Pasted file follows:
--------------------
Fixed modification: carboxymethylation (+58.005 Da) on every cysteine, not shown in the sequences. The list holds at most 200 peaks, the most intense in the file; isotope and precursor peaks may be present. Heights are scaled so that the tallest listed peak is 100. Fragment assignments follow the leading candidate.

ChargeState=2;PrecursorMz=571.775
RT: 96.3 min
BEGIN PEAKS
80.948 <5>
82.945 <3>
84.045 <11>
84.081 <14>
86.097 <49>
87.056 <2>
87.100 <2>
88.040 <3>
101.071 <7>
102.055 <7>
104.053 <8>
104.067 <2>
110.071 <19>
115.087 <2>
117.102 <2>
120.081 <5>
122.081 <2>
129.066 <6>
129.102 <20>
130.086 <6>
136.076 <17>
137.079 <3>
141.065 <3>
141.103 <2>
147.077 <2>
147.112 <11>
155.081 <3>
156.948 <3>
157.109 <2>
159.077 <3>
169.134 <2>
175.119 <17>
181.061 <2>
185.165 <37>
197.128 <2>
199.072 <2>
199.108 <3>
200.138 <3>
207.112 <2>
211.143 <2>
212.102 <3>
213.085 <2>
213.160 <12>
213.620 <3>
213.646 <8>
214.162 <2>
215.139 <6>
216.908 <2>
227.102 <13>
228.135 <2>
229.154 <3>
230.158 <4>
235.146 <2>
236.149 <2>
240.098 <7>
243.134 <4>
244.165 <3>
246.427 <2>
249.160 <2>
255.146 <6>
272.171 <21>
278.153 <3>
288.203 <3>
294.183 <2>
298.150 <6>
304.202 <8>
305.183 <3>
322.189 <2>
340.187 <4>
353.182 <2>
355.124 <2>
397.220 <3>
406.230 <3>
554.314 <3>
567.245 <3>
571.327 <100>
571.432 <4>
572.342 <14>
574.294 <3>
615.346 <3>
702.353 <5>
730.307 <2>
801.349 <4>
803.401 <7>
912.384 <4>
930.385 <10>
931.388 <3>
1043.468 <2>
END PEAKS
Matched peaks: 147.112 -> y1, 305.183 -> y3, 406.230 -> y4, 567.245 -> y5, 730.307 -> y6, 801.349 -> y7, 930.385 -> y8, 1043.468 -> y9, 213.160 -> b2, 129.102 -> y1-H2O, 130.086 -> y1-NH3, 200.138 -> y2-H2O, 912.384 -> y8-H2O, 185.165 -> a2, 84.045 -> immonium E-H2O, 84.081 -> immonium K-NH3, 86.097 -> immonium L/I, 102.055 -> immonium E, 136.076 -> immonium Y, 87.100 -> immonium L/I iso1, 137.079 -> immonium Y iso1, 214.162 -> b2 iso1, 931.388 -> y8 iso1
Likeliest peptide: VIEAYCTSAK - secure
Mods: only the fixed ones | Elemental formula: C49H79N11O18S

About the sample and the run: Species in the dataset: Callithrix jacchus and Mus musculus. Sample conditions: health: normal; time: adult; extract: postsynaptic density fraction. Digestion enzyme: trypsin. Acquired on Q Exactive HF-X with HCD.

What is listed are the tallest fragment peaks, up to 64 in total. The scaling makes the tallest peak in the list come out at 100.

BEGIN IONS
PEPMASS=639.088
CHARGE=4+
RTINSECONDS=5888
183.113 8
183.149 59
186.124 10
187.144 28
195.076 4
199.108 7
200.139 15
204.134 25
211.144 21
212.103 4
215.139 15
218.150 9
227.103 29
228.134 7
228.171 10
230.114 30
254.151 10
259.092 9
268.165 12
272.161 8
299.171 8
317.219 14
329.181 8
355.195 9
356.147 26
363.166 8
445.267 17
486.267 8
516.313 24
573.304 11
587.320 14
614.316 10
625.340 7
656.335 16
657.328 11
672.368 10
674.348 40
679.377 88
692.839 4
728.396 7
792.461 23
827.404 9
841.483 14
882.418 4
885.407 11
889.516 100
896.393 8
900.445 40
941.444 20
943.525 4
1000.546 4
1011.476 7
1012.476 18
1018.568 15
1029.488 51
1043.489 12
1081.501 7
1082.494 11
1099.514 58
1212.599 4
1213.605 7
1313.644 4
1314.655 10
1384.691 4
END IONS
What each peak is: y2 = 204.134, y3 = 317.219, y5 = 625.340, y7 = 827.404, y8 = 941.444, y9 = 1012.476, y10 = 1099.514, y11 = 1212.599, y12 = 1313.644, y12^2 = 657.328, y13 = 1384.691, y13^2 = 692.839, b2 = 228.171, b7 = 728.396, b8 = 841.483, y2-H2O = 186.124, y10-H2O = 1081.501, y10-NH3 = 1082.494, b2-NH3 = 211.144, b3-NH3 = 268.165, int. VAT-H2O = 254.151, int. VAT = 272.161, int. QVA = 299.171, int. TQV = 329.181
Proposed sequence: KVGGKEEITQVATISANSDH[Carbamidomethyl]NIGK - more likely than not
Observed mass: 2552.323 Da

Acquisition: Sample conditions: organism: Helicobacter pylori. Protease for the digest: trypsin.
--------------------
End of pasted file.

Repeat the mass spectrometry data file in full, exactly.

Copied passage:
Fixed modification: carboxymethylation (+58.005 Da) on every cysteine, not shown in the sequences. The list holds at most 200 peaks, the most intense in the file; isotope and precursor peaks may be present. Heights are scaled so that the tallest listed peak is 100. Fragment assignments follow the leading candidate.

ChargeState=2;PrecursorMz=571.775
RT: 96.3 min
BEGIN PEAKS
80.948 <5>
82.945 <3>
84.045 <11>
84.081 <14>
86.097 <49>
87.056 <2>
87.100 <2>
88.040 <3>
101.071 <7>
102.055 <7>
104.053 <8>
104.067 <2>
110.071 <19>
115.087 <2>
117.102 <2>
120.081 <5>
122.081 <2>
129.066 <6>
129.102 <20>
130.086 <6>
136.076 <17>
137.079 <3>
141.065 <3>
141.103 <2>
147.077 <2>
147.112 <11>
155.081 <3>
156.948 <3>
157.109 <2>
159.077 <3>
169.134 <2>
175.119 <17>
181.061 <2>
185.165 <37>
197.128 <2>
199.072 <2>
199.108 <3>
200.138 <3>
207.112 <2>
211.143 <2>
212.102 <3>
213.085 <2>
213.160 <12>
213.620 <3>
213.646 <8>
214.162 <2>
215.139 <6>
216.908 <2>
227.102 <13>
228.135 <2>
229.154 <3>
230.158 <4>
235.146 <2>
236.149 <2>
240.098 <7>
243.134 <4>
244.165 <3>
246.427 <2>
249.160 <2>
255.146 <6>
272.171 <21>
278.153 <3>
288.203 <3>
294.183 <2>
298.150 <6>
304.202 <8>
305.183 <3>
322.189 <2>
340.187 <4>
353.182 <2>
355.124 <2>
397.220 <3>
406.230 <3>
554.314 <3>
567.245 <3>
571.327 <100>
571.432 <4>
572.342 <14>
574.294 <3>
615.346 <3>
702.353 <5>
730.307 <2>
801.349 <4>
803.401 <7>
912.384 <4>
930.385 <10>
931.388 <3>
1043.468 <2>
END PEAKS
Matched peaks: 147.112 -> y1, 305.183 -> y3, 406.230 -> y4, 567.245 -> y5, 730.307 -> y6, 801.349 -> y7, 930.385 -> y8, 1043.468 -> y9, 213.160 -> b2, 129.102 -> y1-H2O, 130.086 -> y1-NH3, 200.138 -> y2-H2O, 912.384 -> y8-H2O, 185.165 -> a2, 84.045 -> immonium E-H2O, 84.081 -> immonium K-NH3, 86.097 -> immonium L/I, 102.055 -> immonium E, 136.076 -> immonium Y, 87.100 -> immonium L/I iso1, 137.079 -> immonium Y iso1, 214.162 -> b2 iso1, 931.388 -> y8 iso1
Likeliest peptide: VIEAYCTSAK - secure
Mods: only the fixed ones | Elemental formula: C49H79N11O18S

About the sample and the run: Species in the dataset: Callithrix jacchus and Mus musculus. Sample conditions: health: normal; time: adult; extract: postsynaptic density fraction. Digestion enzyme: trypsin. Acquired on Q Exactive HF-X with HCD.

What is listed are the tallest fragment peaks, up to 64 in total. The scaling makes the tallest peak in the list come out at 100.

BEGIN IONS
PEPMASS=639.088
CHARGE=4+
RTINSECONDS=5888
183.113 8
183.149 59
186.124 10
187.144 28
195.076 4
199.108 7
200.139 15
204.134 25
211.144 21
212.103 4
215.139 15
218.150 9
227.103 29
228.134 7
228.171 10
230.114 30
254.151 10
259.092 9
268.165 12
272.161 8
299.171 8
317.219 14
329.181 8
355.195 9
356.147 26
363.166 8
445.267 17
486.267 8
516.313 24
573.304 11
587.320 14
614.316 10
625.340 7
656.335 16
657.328 11
672.368 10
674.348 40
679.377 88
692.839 4
728.396 7
792.461 23
827.404 9
841.483 14
882.418 4
885.407 11
889.516 100
896.393 8
900.445 40
941.444 20
943.525 4
1000.546 4
1011.476 7
1012.476 18
1018.568 15
1029.488 51
1043.489 12
1081.501 7
1082.494 11
1099.514 58
1212.599 4
1213.605 7
1313.644 4
1314.655 10
1384.691 4
END IONS
What each peak is: y2 = 204.134, y3 = 317.219, y5 = 625.340, y7 = 827.404, y8 = 941.444, y9 = 1012.476, y10 = 1099.514, y11 = 1212.599, y12 = 1313.644, y12^2 = 657.328, y13 = 1384.691, y13^2 = 692.839, b2 = 228.171, b7 = 728.396, b8 = 841.483, y2-H2O = 186.124, y10-H2O = 1081.501, y10-NH3 = 1082.494, b2-NH3 = 211.144, b3-NH3 = 268.165, int. VAT-H2O = 254.151, int. VAT = 272.161, int. QVA = 299.171, int. TQV = 329.181
Proposed sequence: KVGGKEEITQVATISANSDH[Carbamidomethyl]NIGK - more likely than not
Observed mass: 2552.323 Da

Acquisition: Sample conditions: organism: Helicobacter pylori. Protease for the digest: trypsin.